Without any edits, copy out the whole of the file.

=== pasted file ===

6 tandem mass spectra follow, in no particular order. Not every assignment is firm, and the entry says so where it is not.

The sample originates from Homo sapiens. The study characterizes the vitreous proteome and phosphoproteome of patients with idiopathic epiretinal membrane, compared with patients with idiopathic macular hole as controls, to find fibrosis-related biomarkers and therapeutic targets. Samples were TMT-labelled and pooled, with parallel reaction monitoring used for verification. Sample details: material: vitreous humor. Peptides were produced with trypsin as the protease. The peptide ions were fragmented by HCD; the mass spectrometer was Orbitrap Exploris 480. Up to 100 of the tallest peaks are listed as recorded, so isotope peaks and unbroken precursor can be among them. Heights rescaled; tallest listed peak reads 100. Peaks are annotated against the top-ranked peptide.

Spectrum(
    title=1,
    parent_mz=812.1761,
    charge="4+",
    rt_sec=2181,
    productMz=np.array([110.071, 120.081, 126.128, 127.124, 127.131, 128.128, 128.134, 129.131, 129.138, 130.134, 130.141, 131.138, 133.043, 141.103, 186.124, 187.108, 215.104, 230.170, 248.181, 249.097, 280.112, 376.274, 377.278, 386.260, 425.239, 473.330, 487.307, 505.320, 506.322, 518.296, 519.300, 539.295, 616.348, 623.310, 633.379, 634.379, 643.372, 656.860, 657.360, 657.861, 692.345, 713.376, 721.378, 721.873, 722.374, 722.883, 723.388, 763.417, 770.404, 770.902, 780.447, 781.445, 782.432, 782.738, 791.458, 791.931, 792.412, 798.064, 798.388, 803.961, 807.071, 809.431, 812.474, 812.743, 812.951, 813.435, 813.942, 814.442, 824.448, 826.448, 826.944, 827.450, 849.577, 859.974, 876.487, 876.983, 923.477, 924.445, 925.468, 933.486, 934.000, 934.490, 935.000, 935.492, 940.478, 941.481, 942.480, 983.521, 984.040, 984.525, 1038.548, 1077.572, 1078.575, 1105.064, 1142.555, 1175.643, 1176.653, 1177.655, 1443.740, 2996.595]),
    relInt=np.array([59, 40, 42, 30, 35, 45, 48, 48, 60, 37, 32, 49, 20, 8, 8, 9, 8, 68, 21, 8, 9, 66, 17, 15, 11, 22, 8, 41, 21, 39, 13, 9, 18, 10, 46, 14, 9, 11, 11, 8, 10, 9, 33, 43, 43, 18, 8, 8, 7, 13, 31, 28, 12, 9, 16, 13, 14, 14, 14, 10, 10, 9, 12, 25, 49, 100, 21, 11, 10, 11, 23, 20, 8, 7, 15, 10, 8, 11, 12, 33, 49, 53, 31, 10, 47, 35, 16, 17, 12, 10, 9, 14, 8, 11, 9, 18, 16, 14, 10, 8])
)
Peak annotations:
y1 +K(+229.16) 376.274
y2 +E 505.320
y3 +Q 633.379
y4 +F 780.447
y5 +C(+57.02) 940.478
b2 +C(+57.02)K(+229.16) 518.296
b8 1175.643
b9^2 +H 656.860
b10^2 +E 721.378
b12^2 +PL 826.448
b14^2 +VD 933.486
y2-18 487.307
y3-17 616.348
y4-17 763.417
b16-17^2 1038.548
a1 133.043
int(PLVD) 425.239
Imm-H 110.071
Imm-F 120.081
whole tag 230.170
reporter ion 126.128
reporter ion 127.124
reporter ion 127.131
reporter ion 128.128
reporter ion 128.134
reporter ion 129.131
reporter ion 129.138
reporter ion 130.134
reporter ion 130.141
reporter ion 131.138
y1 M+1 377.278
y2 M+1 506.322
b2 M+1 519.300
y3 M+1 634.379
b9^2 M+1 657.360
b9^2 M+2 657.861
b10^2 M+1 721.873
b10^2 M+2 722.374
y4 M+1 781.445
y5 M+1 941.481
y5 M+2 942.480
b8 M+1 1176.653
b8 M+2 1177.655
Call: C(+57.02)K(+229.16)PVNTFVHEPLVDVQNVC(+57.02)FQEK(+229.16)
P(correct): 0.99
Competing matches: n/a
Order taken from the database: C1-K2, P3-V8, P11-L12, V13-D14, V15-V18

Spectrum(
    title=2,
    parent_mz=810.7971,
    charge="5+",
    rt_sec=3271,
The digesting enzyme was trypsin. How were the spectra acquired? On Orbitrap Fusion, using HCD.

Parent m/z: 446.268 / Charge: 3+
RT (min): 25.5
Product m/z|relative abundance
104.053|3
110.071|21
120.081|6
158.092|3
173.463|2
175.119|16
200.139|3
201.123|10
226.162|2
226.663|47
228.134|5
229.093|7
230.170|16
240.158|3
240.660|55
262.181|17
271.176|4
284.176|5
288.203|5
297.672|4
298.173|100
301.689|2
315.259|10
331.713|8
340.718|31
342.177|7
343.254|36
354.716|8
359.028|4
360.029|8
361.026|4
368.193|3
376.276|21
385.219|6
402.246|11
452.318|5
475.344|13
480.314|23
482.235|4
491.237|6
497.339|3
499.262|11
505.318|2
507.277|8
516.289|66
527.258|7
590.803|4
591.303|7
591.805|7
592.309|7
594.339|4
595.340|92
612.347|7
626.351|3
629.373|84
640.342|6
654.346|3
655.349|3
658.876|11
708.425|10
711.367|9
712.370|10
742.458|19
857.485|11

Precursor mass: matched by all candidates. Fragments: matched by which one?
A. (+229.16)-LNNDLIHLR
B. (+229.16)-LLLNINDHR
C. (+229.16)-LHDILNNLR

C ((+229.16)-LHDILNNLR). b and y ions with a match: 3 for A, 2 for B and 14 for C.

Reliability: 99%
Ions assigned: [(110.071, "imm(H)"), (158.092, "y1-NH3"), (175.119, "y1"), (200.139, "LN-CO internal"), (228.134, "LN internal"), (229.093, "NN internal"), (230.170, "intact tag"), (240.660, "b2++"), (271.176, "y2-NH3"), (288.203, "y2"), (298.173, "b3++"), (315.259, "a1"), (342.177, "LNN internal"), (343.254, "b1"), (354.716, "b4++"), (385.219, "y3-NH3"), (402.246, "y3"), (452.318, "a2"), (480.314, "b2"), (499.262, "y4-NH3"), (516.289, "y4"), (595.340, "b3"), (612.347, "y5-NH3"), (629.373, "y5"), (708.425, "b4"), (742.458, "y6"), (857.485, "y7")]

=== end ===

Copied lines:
6 tandem mass spectra follow, in no particular order. Not every assignment is firm, and the entry says so where it is not.

The sample originates from Homo sapiens. The study characterizes the vitreous proteome and phosphoproteome of patients with idiopathic epiretinal membrane, compared with patients with idiopathic macular hole as controls, to find fibrosis-related biomarkers and therapeutic targets. Samples were TMT-labelled and pooled, with parallel reaction monitoring used for verification. Sample details: material: vitreous humor. Peptides were produced with trypsin as the protease. The peptide ions were fragmented by HCD; the mass spectrometer was Orbitrap Exploris 480. Up to 100 of the tallest peaks are listed as recorded, so isotope peaks and unbroken precursor can be among them. Heights rescaled; tallest listed peak reads 100. Peaks are annotated against the top-ranked peptide.

Spectrum(
    title=1,
    parent_mz=812.1761,
    charge="4+",
    rt_sec=2181,
    productMz=np.array([110.071, 120.081, 126.128, 127.124, 127.131, 128.128, 128.134, 129.131, 129.138, 130.134, 130.141, 131.138, 133.043, 141.103, 186.124, 187.108, 215.104, 230.170, 248.181, 249.097, 280.112, 376.274, 377.278, 386.260, 425.239, 473.330, 487.307, 505.320, 506.322, 518.296, 519.300, 539.295, 616.348, 623.310, 633.379, 634.379, 643.372, 656.860, 657.360, 657.861, 692.345, 713.376, 721.378, 721.873, 722.374, 722.883, 723.388, 763.417, 770.404, 770.902, 780.447, 781.445, 782.432, 782.738, 791.458, 791.931, 792.412, 798.064, 798.388, 803.961, 807.071, 809.431, 812.474, 812.743, 812.951, 813.435, 813.942, 814.442, 824.448, 826.448, 826.944, 827.450, 849.577, 859.974, 876.487, 876.983, 923.477, 924.445, 925.468, 933.486, 934.000, 934.490, 935.000, 935.492, 940.478, 941.481, 942.480, 983.521, 984.040, 984.525, 1038.548, 1077.572, 1078.575, 1105.064, 1142.555, 1175.643, 1176.653, 1177.655, 1443.740, 2996.595]),
    relInt=np.array([59, 40, 42, 30, 35, 45, 48, 48, 60, 37, 32, 49, 20, 8, 8, 9, 8, 68, 21, 8, 9, 66, 17, 15, 11, 22, 8, 41, 21, 39, 13, 9, 18, 10, 46, 14, 9, 11, 11, 8, 10, 9, 33, 43, 43, 18, 8, 8, 7, 13, 31, 28, 12, 9, 16, 13, 14, 14, 14, 10, 10, 9, 12, 25, 49, 100, 21, 11, 10, 11, 23, 20, 8, 7, 15, 10, 8, 11, 12, 33, 49, 53, 31, 10, 47, 35, 16, 17, 12, 10, 9, 14, 8, 11, 9, 18, 16, 14, 10, 8])
)
Peak annotations:
y1 +K(+229.16) 376.274
y2 +E 505.320
y3 +Q 633.379
y4 +F 780.447
y5 +C(+57.02) 940.478
b2 +C(+57.02)K(+229.16) 518.296
b8 1175.643
b9^2 +H 656.860
b10^2 +E 721.378
b12^2 +PL 826.448
b14^2 +VD 933.486
y2-18 487.307
y3-17 616.348
y4-17 763.417
b16-17^2 1038.548
a1 133.043
int(PLVD) 425.239
Imm-H 110.071
Imm-F 120.081
whole tag 230.170
reporter ion 126.128
reporter ion 127.124
reporter ion 127.131
reporter ion 128.128
reporter ion 128.134
reporter ion 129.131
reporter ion 129.138
reporter ion 130.134
reporter ion 130.141
reporter ion 131.138
y1 M+1 377.278
y2 M+1 506.322
b2 M+1 519.300
y3 M+1 634.379
b9^2 M+1 657.360
b9^2 M+2 657.861
b10^2 M+1 721.873
b10^2 M+2 722.374
y4 M+1 781.445
y5 M+1 941.481
y5 M+2 942.480
b8 M+1 1176.653
b8 M+2 1177.655
Call: C(+57.02)K(+229.16)PVNTFVHEPLVDVQNVC(+57.02)FQEK(+229.16)
P(correct): 0.99
Competing matches: n/a
Order taken from the database: C1-K2, P3-V8, P11-L12, V13-D14, V15-V18

Spectrum(
    title=2,
    parent_mz=810.7971,
    charge="5+",
    rt_sec=3271,
The digesting enzyme was trypsin. How were the spectra acquired? On Orbitrap Fusion, using HCD.

Parent m/z: 446.268 / Charge: 3+
RT (min): 25.5
Product m/z|relative abundance
104.053|3
110.071|21
120.081|6
158.092|3
173.463|2
175.119|16
200.139|3
201.123|10
226.162|2
226.663|47
228.134|5
229.093|7
230.170|16
240.158|3
240.660|55
262.181|17
271.176|4
284.176|5
288.203|5
297.672|4
298.173|100
301.689|2
315.259|10
331.713|8
340.718|31
342.177|7
343.254|36
354.716|8
359.028|4
360.029|8
361.026|4
368.193|3
376.276|21
385.219|6
402.246|11
452.318|5
475.344|13
480.314|23
482.235|4
491.237|6
497.339|3
499.262|11
505.318|2
507.277|8
516.289|66
527.258|7
590.803|4
591.303|7
591.805|7
592.309|7
594.339|4
595.340|92
612.347|7
626.351|3
629.373|84
640.342|6
654.346|3
655.349|3
658.876|11
708.425|10
711.367|9
712.370|10
742.458|19
857.485|11

Precursor mass: matched by all candidates. Fragments: matched by which one?
A. (+229.16)-LNNDLIHLR
B. (+229.16)-LLLNINDHR
C. (+229.16)-LHDILNNLR

C ((+229.16)-LHDILNNLR). b and y ions with a match: 3 for A, 2 for B and 14 for C.

Reliability: 99%
Ions assigned: [(110.071, "imm(H)"), (158.092, "y1-NH3"), (175.119, "y1"), (200.139, "LN-CO internal"), (228.134, "LN internal"), (229.093, "NN internal"), (230.170, "intact tag"), (240.660, "b2++"), (271.176, "y2-NH3"), (288.203, "y2"), (298.173, "b3++"), (315.259, "a1"), (342.177, "LNN internal"), (343.254, "b1"), (354.716, "b4++"), (385.219, "y3-NH3"), (402.246, "y3"), (452.318, "a2"), (480.314, "b2"), (499.262, "y4-NH3"), (516.289, "y4"), (595.340, "b3"), (612.347, "y5-NH3"), (629.373, "y5"), (708.425, "b4"), (742.458, "y6"), (857.485, "y7")]